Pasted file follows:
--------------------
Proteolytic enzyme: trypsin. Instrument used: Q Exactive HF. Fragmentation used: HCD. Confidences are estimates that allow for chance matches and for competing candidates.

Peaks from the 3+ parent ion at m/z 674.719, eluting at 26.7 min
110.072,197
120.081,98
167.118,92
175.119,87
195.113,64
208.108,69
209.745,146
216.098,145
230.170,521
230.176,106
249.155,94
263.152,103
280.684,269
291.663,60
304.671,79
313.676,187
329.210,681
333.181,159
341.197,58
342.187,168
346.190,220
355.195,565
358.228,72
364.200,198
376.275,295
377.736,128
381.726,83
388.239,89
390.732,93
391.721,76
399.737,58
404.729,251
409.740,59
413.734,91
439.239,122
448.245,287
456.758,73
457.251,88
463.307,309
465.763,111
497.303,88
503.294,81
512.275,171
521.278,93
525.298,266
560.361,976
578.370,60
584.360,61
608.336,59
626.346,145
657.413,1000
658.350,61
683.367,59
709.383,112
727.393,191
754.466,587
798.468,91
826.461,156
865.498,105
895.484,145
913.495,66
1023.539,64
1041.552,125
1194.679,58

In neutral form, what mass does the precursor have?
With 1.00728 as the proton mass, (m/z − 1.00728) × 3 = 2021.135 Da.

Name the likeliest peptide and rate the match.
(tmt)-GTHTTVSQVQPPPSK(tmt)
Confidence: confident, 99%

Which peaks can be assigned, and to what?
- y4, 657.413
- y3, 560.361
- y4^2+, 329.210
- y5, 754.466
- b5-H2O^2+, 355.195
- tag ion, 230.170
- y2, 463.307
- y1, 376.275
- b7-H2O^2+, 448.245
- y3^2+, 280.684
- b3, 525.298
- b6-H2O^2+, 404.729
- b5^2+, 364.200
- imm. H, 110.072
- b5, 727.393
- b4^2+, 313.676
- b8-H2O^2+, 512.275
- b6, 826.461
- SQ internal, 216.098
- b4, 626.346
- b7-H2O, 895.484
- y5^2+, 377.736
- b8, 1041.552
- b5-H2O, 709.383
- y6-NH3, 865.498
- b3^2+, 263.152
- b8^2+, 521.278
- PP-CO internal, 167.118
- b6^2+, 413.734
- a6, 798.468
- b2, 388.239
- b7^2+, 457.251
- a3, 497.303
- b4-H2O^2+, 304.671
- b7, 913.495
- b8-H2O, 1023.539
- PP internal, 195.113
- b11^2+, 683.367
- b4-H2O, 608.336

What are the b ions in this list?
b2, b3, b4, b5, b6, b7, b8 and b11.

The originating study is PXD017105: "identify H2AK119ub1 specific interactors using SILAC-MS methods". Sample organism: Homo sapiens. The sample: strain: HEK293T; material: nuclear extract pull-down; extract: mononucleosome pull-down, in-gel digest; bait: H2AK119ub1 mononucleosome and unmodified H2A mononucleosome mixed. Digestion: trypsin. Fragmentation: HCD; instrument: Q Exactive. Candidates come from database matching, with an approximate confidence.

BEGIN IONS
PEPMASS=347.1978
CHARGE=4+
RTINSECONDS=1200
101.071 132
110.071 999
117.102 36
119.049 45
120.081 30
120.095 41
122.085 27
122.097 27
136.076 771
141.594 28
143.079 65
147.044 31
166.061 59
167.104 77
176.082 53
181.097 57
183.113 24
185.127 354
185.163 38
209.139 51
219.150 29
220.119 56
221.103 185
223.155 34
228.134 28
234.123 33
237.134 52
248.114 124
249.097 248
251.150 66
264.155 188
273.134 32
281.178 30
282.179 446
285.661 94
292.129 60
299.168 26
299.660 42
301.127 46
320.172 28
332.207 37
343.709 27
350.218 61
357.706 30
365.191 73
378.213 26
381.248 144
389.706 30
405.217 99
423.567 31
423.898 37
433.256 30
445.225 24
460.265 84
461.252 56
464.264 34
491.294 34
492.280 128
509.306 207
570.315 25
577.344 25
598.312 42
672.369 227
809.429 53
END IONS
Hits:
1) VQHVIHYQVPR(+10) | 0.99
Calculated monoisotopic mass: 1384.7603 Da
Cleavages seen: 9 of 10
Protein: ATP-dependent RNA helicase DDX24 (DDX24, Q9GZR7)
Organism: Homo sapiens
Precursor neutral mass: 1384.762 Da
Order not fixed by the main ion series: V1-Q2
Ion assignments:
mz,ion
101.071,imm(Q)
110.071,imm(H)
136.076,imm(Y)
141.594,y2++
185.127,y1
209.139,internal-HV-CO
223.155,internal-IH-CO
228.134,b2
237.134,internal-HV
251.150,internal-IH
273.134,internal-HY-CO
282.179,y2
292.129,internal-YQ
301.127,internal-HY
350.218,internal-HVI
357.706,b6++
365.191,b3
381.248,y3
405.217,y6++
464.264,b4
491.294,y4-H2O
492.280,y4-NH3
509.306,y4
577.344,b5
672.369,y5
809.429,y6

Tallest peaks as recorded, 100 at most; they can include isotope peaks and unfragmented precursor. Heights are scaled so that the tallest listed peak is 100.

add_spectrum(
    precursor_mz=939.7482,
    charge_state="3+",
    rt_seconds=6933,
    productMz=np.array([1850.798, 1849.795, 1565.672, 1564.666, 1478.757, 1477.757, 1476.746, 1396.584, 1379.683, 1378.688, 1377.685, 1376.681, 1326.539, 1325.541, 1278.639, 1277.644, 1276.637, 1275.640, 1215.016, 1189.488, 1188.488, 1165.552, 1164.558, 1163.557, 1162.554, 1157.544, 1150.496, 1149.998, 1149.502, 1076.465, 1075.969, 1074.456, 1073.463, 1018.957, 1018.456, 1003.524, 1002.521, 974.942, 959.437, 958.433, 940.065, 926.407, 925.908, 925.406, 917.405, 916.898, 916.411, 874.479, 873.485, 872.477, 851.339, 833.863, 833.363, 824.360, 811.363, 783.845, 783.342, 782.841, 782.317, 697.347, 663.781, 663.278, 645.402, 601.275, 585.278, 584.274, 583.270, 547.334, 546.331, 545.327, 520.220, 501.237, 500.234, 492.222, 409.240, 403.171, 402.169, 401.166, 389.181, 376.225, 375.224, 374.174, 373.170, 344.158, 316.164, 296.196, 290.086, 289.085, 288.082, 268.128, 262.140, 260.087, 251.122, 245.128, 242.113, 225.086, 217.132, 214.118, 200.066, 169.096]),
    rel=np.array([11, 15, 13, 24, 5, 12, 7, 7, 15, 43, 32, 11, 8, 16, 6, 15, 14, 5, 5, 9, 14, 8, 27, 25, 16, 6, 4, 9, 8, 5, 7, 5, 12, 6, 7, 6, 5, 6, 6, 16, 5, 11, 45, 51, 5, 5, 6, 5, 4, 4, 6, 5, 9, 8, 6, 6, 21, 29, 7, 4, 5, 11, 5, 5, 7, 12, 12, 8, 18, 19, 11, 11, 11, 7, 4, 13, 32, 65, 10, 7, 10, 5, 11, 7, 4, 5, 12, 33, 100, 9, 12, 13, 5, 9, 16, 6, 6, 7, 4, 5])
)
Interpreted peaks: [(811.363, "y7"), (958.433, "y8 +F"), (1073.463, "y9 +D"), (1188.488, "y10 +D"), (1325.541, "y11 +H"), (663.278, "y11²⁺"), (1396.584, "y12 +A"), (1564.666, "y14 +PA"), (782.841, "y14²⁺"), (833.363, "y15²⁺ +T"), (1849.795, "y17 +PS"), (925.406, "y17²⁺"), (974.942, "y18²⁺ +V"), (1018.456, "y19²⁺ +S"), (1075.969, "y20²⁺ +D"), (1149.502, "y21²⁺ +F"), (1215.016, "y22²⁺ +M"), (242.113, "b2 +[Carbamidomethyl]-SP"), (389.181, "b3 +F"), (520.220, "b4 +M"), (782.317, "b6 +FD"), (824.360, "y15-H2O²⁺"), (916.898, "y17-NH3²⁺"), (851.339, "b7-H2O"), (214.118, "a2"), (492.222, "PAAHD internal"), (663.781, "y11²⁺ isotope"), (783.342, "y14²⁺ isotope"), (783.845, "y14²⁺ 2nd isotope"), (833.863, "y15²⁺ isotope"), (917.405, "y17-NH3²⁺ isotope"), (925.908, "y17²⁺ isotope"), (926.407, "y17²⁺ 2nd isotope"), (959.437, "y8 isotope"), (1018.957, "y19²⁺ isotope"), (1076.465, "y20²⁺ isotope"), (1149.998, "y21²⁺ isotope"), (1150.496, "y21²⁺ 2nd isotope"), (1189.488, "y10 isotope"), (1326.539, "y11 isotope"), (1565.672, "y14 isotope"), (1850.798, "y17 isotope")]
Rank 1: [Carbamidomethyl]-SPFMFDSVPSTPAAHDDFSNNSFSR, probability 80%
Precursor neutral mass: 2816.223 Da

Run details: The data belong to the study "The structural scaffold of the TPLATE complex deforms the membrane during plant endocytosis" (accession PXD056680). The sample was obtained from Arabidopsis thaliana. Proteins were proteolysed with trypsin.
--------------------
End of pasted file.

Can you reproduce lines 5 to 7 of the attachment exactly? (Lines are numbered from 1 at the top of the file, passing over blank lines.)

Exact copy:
167.118,92
175.119,87
195.113,64